The people tweeting about the update mostly fell into the category of “It’s the 17th so where is it?”  However, then I saw a tweet that showed a link to a page on Apple’s website where it apparently said that the update had been moved to the 18th.  When I checked out the page, it did indeed say the update would be coming out on the 18th, but it didn’t say anything about this being a change from the previous announcement.  Navigating the site from the front page soon revealed that there was another very similar page that indicated the 17 th. I couldn’t find any links to the page that said the 18th, so I’m thinking someone discovered an outdated page and posted direct links to it.

Awhile later, a few people posted links to a couple of news websites which had stories indicating that the update would be released at 10am PST.  So I went back to what I was doing.

Doing The Deed

 At a few minutes after 10am, I launched iTunes and got a message that there was a new version of the iPhone software available, and did I want to download it?  I thought about that for a couple of picoseconds and then hit the button for Download and Install.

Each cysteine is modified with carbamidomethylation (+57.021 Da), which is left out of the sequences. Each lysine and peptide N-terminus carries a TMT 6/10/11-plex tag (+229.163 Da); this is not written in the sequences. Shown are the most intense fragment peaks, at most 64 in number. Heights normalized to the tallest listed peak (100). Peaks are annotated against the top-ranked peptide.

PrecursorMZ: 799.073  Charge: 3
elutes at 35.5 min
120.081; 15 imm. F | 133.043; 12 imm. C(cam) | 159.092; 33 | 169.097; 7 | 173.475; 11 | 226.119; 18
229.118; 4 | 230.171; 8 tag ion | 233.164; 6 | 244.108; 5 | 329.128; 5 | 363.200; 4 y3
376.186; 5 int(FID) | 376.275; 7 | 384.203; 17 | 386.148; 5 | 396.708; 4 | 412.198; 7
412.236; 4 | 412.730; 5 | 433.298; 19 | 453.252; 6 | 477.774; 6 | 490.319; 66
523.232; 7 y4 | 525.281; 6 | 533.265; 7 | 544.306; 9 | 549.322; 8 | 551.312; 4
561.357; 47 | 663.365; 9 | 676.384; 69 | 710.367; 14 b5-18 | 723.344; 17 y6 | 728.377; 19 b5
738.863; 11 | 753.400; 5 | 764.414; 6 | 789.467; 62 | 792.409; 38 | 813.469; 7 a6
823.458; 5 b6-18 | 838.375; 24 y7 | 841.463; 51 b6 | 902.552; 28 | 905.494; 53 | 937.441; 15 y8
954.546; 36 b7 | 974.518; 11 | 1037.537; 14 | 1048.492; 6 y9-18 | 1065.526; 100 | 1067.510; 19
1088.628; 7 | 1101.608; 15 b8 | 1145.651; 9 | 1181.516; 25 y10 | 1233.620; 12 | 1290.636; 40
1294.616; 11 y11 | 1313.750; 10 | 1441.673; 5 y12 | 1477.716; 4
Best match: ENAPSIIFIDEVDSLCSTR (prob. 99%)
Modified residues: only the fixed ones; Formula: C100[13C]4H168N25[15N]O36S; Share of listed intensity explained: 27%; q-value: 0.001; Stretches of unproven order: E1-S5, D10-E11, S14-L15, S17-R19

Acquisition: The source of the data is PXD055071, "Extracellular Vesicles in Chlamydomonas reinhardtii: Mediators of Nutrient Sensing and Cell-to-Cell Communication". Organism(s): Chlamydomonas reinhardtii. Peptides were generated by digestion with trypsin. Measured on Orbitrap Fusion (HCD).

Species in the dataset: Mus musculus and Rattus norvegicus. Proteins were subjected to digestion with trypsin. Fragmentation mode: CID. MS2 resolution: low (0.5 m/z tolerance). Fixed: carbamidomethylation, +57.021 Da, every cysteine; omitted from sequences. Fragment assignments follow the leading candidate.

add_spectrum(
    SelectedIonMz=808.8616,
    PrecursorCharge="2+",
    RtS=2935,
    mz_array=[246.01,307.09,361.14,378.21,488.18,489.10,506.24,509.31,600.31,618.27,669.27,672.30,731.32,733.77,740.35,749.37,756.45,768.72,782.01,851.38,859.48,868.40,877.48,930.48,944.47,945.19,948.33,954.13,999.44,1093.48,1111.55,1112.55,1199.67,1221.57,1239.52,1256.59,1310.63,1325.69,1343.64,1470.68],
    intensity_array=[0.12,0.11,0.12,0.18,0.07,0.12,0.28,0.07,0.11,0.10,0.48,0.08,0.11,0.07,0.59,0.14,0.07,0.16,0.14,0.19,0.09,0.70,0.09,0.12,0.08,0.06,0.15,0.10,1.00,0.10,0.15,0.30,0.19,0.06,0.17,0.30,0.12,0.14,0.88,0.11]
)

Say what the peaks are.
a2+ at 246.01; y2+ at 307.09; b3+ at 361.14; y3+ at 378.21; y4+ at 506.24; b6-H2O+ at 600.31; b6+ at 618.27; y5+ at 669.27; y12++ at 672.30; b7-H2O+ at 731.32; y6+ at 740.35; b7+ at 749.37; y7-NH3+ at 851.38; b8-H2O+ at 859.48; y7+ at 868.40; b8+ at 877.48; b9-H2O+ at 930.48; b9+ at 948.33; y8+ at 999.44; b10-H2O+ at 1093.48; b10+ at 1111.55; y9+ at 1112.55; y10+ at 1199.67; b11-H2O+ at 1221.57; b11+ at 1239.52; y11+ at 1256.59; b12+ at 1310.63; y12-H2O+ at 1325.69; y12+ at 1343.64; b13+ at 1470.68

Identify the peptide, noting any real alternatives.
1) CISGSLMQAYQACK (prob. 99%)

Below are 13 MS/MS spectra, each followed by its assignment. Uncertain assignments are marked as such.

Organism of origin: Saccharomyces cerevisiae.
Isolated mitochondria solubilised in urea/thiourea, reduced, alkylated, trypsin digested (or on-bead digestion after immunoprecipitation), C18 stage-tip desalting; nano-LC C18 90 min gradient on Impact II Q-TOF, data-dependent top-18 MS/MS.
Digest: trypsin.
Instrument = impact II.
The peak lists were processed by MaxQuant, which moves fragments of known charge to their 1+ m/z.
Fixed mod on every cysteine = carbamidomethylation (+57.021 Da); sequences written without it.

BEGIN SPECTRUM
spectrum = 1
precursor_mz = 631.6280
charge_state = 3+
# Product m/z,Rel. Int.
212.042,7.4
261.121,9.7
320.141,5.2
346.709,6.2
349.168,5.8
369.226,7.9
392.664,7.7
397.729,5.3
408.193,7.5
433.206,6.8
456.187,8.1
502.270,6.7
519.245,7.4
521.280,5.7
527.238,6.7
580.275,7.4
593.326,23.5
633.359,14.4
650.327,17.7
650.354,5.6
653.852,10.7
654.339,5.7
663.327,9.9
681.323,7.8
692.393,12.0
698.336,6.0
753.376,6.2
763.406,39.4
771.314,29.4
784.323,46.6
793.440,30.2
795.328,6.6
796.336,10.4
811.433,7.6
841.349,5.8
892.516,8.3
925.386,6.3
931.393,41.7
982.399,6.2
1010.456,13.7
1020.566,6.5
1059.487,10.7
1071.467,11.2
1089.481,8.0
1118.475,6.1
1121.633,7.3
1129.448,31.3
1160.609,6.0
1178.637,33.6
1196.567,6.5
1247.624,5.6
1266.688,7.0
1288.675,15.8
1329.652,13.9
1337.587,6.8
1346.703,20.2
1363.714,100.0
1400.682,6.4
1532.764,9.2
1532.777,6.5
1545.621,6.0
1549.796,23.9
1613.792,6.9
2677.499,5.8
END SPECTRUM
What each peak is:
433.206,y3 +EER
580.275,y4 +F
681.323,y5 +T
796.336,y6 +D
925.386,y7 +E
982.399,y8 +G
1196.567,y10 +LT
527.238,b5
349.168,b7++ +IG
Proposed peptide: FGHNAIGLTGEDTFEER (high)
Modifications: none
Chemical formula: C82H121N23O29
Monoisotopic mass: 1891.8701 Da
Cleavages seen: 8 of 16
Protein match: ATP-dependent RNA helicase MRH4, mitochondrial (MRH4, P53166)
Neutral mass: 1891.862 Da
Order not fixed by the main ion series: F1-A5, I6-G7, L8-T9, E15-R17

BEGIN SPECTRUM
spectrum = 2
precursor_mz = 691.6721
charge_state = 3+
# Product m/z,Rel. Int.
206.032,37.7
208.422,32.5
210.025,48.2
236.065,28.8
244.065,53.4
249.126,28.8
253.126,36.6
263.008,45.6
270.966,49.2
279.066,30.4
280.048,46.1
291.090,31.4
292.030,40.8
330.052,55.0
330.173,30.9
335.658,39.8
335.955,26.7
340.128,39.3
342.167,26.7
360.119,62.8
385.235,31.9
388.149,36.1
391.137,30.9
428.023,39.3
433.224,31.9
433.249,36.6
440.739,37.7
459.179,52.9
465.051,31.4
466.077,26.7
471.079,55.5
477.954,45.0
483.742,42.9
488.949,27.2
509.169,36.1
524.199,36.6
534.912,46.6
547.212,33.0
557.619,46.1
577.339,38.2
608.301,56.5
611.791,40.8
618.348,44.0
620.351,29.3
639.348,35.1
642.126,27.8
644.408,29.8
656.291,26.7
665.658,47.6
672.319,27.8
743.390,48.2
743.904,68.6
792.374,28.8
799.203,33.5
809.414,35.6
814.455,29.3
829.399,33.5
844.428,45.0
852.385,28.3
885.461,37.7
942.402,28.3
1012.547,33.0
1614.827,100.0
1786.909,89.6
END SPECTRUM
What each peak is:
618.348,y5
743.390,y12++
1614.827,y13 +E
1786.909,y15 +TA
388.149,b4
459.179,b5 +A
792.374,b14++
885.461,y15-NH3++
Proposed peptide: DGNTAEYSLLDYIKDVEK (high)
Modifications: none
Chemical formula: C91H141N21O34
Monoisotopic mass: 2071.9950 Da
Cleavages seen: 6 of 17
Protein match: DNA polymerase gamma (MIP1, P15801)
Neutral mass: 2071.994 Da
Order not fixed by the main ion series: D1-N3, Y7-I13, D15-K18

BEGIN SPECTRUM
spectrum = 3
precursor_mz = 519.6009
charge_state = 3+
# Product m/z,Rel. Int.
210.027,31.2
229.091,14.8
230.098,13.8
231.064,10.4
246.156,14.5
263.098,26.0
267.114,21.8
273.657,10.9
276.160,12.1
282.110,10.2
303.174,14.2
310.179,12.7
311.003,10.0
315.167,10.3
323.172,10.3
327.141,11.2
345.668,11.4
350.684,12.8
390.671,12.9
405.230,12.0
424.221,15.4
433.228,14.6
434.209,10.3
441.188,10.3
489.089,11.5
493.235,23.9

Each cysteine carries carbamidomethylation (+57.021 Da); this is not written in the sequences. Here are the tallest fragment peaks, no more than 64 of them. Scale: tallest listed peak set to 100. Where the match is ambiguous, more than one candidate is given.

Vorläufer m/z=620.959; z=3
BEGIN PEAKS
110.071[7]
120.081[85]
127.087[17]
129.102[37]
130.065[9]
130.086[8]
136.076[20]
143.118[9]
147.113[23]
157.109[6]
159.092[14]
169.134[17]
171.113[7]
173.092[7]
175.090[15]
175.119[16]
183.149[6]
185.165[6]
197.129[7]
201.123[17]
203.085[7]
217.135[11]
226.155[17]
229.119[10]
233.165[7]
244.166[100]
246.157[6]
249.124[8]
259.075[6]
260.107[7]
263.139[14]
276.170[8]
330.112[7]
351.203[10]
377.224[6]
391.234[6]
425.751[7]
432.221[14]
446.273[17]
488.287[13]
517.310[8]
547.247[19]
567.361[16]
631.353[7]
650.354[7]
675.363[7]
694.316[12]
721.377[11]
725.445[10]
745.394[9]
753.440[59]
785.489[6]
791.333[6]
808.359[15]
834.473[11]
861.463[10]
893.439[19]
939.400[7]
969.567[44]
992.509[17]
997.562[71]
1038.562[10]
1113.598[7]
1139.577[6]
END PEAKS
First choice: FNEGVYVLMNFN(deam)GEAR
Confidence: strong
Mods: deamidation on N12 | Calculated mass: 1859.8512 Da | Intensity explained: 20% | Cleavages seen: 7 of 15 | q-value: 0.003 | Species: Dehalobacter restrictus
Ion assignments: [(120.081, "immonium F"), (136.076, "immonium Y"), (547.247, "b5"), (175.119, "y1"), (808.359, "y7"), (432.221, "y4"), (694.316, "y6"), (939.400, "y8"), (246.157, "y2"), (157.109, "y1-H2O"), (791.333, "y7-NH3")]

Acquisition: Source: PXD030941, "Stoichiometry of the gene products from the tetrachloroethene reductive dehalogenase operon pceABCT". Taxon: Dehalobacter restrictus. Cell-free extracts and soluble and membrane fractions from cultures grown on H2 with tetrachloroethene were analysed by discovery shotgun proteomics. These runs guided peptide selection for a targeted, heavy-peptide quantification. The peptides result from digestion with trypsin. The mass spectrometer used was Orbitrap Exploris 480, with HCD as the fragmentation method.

I was expecting the update to take forever to download, since everybody and his brother would be trying to update at once, but to my surprise the 200mb+ download took just a few minutes.  Either Apple must have a bunch of servers hosting the update, or I just got lucky.  When I checked the system again a few minutes after starting the process, I was surprised to discover it was actually just about done.  I sat and watched the progress bar for the last few minutes, and when the phone finally came back up and running, I’d say the total elapsed time was probably not more than 10 minutes or so.  Maybe 12 minutes tops.  It happened so quick I wished I’d actually timed it so I could see how quick it really was.